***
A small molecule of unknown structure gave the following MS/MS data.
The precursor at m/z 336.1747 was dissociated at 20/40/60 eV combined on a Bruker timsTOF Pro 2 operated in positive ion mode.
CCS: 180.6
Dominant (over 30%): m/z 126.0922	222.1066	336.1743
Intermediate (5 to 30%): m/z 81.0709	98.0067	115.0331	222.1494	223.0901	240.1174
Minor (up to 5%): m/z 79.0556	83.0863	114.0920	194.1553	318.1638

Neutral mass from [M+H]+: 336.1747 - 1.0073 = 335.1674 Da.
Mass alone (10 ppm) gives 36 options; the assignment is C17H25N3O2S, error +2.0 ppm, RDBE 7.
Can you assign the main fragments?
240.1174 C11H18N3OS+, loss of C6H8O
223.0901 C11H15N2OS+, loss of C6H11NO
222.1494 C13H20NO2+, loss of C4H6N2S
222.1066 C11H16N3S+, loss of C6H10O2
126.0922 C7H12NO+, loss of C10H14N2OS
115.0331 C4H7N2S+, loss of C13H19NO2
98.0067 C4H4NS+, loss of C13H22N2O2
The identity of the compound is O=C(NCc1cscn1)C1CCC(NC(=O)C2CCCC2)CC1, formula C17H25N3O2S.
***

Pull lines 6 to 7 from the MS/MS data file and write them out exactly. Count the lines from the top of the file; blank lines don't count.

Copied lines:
Minor (up to 5%): m/z 79.0556	83.0863	114.0920	194.1553	318.1638

Neutral mass from [M+H]+: 336.1747 - 1.0073 = 335.1674 Da.